What was your biggest cultural shock when visiting Gujarat?
I was in Ahmedabad for a year so the experiences are from Ahmedabad only which i am sharing here.
First: People are nice about their own work. However "Religion" is a touchy issue here. People are very much sensitized about the religious identity i feel from a very young age. The pleasant shocking part was that women are so much safe to travel and go around even till late night without the fear of sexual predators. The worst shocking part was that "Muslims" seem to be pushed in a corner of old Ahmedabad where most of them are crammed as per community style living. The name of the place is Juhapura. You can even get a taste of the forbidden fruit there (read beef) if you are not caught by Hindu Vigilantes and lynched to death ;-)
Second: Even at the risk of sounding cliched it is true that Gujarati people look more for the aspects of enterprise colloquially known as "Dhanda". The idea of lame talk is not really a cup of tea which was a bit of shock coming in from Kolkata where a chit chat beyond the nuances of business and jobs to delve into politics and sports was rampant. That part is only possible hiking a ride on Uber, Ola, private taxi and of course auto rickshaw !!
Third: The food is nice with the heavy bomber names such as Dhokla, Khakra and Thepla but the too much of sweet or salty with the spice effect somewhat i feel missing was a disaapointment if not shock. Gujarat has some great food especially the snack but despite the fishy stereotype of Bengali's the saliva dripping spicy food or the eggplant fry missing was a mild shock for me personally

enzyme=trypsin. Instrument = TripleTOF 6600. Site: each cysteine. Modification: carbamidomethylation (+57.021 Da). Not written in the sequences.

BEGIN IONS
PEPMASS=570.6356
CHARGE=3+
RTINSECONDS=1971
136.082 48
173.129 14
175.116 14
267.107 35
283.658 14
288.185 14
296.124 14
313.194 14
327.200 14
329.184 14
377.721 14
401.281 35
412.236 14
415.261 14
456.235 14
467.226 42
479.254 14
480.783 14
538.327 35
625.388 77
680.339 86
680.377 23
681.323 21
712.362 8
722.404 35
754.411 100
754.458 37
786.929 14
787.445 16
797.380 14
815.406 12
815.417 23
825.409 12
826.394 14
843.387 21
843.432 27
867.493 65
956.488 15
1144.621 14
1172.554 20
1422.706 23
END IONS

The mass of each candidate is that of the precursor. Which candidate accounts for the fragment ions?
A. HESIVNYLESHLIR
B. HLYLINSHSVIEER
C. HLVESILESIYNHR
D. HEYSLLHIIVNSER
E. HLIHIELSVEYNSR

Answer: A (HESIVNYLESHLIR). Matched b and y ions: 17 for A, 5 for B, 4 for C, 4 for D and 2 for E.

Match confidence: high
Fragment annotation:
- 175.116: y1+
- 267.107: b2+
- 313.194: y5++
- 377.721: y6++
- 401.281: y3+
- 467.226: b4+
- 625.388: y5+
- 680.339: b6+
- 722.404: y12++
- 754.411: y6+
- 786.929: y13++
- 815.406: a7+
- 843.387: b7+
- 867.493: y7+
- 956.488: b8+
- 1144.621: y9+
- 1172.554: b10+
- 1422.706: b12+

Fourth: The culture of the people are friendly but going back to the previpus point at the very beginning of the answer the conservatism lies deep. The cultural notions based on community, caste and religion is evident in some form of the society despite me being in a priviledged position i could not help avoid.
I'm from Kerala and last year I moved to Ahmedabad.
Food : from morning to night most of the people will eat roti - roti - roti . South Indian foods should not be tried because they won't taste good . But in Gujarat food is delicious and you can get all variety of it . Filter coffee is not at all available.
Traffic : there is no traffic sense for people while driving , anyone can drive however they want , no one will stop at signals , very few people wear helmets ,etc compared to my my city Trivandrum everyone follows signals and majority wear helmets and drive according to the rules fixed. Traffic in Ahmedabad is more compared to Trivandrum.
Night Life : people happily roam around at night whereas in my city it is less.
Madrasi tag : when everyone comes to know I'm from south India most of them tag me as if I'm coming from Madras and start calling me 'madrasi'. Even if I told them I'm coming from Kerala.
Climate: I'm Ahmedabad the climate is very hot or very cold but compared to my state which has only a single weather mostly hot , during monsoon it gets cool.
Festival : the main festival is Diwali which gears us more vacation compared to Onam , Christmas for which we get more leaves in Kerala.
Surname : everyone needs to know your full name first name is not enough for any . When I opened a bank account I left the column surname blank and the staff told me to fill it up so I said to them that in my birth certificate I just have my first name with initials of my father's name and I told them I don't want to change that in the name of account also, the staff started to yell at me and told me to write it and I didn't so finally she settled down to write my father's full name and from a part of my father's name she put it as my surname. Not just the banks outside also people want to know my full name which till now I haven't told to anyone .
Thanks for A2A,
I have worked with people from gujarat. Friendly people,, they never poke their noses in your business.
But Biggest cultural shock??
Though i have been to dahej and bhavnagar once i did not get the chance to go out. So i am yet to be amazed by her beautiful culture.